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  5. "Manden køber ind."

"Manden køber ind."

Translation:The man shops for food.

September 11, 2014



Can anyone explain how 'ind' helps express 'food'? I feel like I'm just missing cultural context here. Thanks!


købe ind is a fixed phrase, which has the definition of "To buy everyday items for your own use" (according to Den Danske Ordbog). It literally translates to "buy in" (and can also mean the same as "to buy in" in English, to order in materials and tools for a company)


Is this like the German einkaufen, or is it more specific?


It's exactly like "einkaufen". :-)


If it's like einkaufen, it includes a bit more than just food, more like the regular or weekly needs. I've translated it as "The man does the shopping", but Duo didn't like it.


Thats a shame because if it accepted 'the shopping' or 'the shop' it would feel like a better translation to me. Most English speakers I've met would understand that if someone in the household is doing 'the shop' they're getting in groceries probably for a few days or a week


Duo accepted "The man shops."


It definitely sounds like it.


Same expression in hungarian also: 'bevásárolni'.


Yes, exactly. Ja, præcis. Igen, pontosan.


it really means to shop. manded koober ind, der mann kauft ein


What will be the verb to express he is going to shop for clothes, leisure etc .... ?


I would also like an answer to AlexMoby's question. How does the language change if I want to go shopping for something other than food?


"Han køber tøj" or "han shopper tøj". To shop is "at shoppe", we've adopted the word in everyday use. "Indkøb" is the formal version: http://ordnet.dk/ddo/ordbog?query=shoppe


Could one translate it as "doing grocery"?


Not in US English. You could say that someone "goes grocery shopping" or "gets groceries," but "doing grocery" sounds very odd.


Not in British English either - "groceries" is hardly used here and when it is, I'd say it's specifically fresh food like fruit and veg, not general food shopping. I've never heard "grocery shopping" from anyone but an American.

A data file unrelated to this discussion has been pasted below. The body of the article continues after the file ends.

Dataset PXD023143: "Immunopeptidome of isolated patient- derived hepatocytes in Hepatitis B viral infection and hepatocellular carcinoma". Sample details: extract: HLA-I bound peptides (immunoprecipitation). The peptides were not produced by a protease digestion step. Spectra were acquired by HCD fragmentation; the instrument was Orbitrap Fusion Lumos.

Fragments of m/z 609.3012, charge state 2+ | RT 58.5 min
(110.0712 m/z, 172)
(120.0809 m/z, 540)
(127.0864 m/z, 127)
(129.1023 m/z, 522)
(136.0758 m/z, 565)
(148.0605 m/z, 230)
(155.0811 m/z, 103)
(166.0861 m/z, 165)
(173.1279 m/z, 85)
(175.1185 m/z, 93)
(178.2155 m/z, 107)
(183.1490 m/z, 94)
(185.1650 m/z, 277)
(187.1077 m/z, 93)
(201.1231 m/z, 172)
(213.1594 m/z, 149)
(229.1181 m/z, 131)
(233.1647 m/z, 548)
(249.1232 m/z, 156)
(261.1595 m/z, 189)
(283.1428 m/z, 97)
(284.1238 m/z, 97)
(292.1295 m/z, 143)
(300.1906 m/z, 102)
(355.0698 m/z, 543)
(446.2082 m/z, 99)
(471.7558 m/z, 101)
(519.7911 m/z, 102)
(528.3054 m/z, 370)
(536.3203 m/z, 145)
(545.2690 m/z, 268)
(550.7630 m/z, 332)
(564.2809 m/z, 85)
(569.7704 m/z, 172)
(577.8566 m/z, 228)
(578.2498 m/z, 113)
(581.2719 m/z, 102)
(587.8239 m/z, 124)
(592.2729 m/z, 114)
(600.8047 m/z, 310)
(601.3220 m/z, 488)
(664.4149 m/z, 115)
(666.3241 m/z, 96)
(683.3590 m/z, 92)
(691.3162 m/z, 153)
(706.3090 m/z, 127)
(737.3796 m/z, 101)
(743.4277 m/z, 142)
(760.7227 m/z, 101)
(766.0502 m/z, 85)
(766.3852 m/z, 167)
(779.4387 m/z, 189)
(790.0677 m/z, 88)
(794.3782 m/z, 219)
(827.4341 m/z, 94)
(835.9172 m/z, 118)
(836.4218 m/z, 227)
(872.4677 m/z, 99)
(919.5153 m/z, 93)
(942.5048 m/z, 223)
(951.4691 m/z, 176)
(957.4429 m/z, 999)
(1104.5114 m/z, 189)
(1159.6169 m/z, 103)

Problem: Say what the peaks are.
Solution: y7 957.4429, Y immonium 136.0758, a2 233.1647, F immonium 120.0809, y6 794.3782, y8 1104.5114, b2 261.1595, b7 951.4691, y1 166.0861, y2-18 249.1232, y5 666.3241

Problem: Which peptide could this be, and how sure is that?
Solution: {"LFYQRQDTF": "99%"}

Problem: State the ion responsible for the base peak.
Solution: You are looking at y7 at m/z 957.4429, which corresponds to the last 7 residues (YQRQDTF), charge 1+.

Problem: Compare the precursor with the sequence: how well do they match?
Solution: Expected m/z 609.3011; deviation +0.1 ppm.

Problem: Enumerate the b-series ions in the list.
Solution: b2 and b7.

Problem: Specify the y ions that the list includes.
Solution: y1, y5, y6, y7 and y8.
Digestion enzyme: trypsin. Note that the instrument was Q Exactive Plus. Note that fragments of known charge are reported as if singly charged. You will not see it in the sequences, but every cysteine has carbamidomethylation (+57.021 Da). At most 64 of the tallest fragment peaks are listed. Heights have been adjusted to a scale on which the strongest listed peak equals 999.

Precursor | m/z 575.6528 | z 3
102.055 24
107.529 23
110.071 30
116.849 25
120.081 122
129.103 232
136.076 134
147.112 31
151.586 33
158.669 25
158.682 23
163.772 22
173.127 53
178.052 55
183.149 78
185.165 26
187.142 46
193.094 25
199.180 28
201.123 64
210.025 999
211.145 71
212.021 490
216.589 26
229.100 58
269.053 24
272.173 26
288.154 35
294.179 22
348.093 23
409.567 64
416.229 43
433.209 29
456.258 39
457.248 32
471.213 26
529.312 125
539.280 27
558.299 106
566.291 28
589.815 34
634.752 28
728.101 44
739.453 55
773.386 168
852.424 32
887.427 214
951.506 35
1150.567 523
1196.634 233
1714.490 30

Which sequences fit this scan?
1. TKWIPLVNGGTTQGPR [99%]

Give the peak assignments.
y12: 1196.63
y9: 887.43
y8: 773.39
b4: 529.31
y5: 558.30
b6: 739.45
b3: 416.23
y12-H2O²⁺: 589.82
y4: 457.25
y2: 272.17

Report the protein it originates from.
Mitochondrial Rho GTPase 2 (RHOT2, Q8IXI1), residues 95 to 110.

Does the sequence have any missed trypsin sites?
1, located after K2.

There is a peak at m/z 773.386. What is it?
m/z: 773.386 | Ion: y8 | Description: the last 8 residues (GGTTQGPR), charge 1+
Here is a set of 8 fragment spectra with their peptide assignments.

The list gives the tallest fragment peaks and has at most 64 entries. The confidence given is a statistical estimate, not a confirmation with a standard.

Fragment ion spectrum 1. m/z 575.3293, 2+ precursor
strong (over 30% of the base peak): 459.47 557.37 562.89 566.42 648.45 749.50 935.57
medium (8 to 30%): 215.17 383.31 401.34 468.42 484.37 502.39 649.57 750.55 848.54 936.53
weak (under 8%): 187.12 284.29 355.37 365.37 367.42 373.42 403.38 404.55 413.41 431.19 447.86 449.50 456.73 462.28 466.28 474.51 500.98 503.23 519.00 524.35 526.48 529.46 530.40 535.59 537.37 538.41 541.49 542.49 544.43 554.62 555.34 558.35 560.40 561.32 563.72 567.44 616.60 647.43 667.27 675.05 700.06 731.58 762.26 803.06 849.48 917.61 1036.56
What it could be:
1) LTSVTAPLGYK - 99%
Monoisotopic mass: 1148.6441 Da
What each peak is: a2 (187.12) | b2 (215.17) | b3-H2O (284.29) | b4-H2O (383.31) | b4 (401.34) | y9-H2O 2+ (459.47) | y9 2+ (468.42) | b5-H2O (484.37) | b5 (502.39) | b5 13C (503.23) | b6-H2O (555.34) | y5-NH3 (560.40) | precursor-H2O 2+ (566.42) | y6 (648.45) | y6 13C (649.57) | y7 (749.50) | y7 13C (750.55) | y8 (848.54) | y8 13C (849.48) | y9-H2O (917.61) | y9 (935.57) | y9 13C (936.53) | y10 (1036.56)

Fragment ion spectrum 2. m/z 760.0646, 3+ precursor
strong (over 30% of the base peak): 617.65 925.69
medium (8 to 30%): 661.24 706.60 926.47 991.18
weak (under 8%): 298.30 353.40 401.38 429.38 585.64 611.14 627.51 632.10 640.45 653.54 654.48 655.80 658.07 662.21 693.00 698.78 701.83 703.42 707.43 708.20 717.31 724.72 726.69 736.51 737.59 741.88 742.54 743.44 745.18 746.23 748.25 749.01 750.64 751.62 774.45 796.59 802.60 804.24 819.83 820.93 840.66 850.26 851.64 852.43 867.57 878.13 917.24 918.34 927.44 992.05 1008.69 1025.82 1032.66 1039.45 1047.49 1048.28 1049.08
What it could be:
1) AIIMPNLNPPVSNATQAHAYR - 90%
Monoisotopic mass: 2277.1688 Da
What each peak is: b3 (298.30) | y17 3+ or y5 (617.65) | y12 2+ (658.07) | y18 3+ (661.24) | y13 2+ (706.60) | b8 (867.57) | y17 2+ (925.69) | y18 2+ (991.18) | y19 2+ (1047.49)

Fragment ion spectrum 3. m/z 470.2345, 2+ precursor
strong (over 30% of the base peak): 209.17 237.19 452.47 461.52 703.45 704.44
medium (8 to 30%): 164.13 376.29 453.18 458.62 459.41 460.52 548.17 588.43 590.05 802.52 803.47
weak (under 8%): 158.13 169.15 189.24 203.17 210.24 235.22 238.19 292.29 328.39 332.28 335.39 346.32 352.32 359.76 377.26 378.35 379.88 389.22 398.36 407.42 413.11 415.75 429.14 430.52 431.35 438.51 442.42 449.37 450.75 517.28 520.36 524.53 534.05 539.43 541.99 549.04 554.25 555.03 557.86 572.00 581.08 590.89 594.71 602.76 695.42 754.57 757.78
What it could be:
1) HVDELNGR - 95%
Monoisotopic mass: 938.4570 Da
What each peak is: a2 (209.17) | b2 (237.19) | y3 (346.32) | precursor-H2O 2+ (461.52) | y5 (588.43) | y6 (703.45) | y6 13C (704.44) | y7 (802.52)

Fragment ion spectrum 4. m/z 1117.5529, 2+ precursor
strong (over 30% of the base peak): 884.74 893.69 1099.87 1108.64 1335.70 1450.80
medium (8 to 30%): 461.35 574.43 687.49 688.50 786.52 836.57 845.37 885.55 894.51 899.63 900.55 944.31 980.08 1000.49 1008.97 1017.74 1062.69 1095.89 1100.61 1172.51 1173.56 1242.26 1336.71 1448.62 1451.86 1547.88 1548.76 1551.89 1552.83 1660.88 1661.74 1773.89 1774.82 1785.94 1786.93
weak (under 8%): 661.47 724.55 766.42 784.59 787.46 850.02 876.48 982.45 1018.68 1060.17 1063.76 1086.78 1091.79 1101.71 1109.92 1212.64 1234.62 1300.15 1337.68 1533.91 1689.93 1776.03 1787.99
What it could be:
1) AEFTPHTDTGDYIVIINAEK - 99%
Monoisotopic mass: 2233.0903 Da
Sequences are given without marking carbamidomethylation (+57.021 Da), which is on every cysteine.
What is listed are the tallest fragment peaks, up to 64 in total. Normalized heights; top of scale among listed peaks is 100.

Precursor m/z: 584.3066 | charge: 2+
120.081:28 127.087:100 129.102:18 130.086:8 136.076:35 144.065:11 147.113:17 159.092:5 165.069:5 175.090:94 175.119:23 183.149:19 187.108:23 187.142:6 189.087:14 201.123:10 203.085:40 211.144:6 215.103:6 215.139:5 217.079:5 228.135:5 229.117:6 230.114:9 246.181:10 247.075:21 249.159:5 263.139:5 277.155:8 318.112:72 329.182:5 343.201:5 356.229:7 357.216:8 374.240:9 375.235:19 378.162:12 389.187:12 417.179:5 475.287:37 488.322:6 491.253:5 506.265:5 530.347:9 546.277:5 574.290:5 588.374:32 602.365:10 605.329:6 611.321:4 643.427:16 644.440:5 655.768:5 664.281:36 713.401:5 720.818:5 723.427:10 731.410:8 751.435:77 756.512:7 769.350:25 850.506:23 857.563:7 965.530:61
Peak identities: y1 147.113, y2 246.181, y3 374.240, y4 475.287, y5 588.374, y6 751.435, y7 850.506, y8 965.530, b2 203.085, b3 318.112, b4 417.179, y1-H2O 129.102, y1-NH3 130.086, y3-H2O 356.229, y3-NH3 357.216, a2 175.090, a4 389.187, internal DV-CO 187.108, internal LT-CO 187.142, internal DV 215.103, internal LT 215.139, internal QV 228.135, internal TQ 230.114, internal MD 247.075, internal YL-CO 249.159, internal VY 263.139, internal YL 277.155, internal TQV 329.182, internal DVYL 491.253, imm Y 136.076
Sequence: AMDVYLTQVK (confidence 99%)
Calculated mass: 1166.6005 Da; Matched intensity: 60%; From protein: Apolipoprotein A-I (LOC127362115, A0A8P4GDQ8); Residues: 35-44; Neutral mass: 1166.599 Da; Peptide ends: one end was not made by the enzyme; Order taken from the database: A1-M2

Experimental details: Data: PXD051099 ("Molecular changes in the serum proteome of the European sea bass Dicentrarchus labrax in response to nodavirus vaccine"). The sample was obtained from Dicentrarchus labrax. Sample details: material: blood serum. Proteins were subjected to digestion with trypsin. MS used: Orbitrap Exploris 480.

Grocery shopping is used in Australia.


"The man/husband does the shopping" is also a valid expression, and is more common than Duo's answer. I have never said, or heard anybody say, "I'm going to buy/buy in", but rather, "I'm going shopping".



What about 'the man is food shopping'?


I don't know the translation in english. I would say "go shopping" Købe ind is not specifically used for food. It is the generic everyday shopping :

When you go to the supermarket on saturday to buy various things for the week, socks, toothpaste, food, shampoo, beer, zucchini, light bulbs etc...


I typed does grocery shopping, but it said, it's wrong. If I understand correctly, it's like the german "einkaufen" so not shopping just for food, but for everday articles. I'd hope they correct the translation or accept the expression "grocery shopping" as well.


I translated as "The man shops" and Duolingo accepted it.


In the Danish dictionary, it shows that "ind" is translated as in or inside. How do you get for food from that ???


"jer køber ind" = "ich kaufe ein" (German) = "I shop for food"

Just think of something like this: "I buy things to have them IN my house." :-)


"The man shops for food." Why is here expected that the man buys food. In german the same word "einkaufen" means every shopping, not only food. -- But all is ok, my answer "The man is shopping." is also allowed.


If you read some of the other comments you can see that "at købe ind" means to shop for food in Danish.


Not really. In German, "einkaufen" is also (primarily) limited to buying food. "Ich gehe einkaufen" means "I go shopping to get the daily food". Less often, it can mean other things (clothing etc.), too. - Might also be a "regional thing", though...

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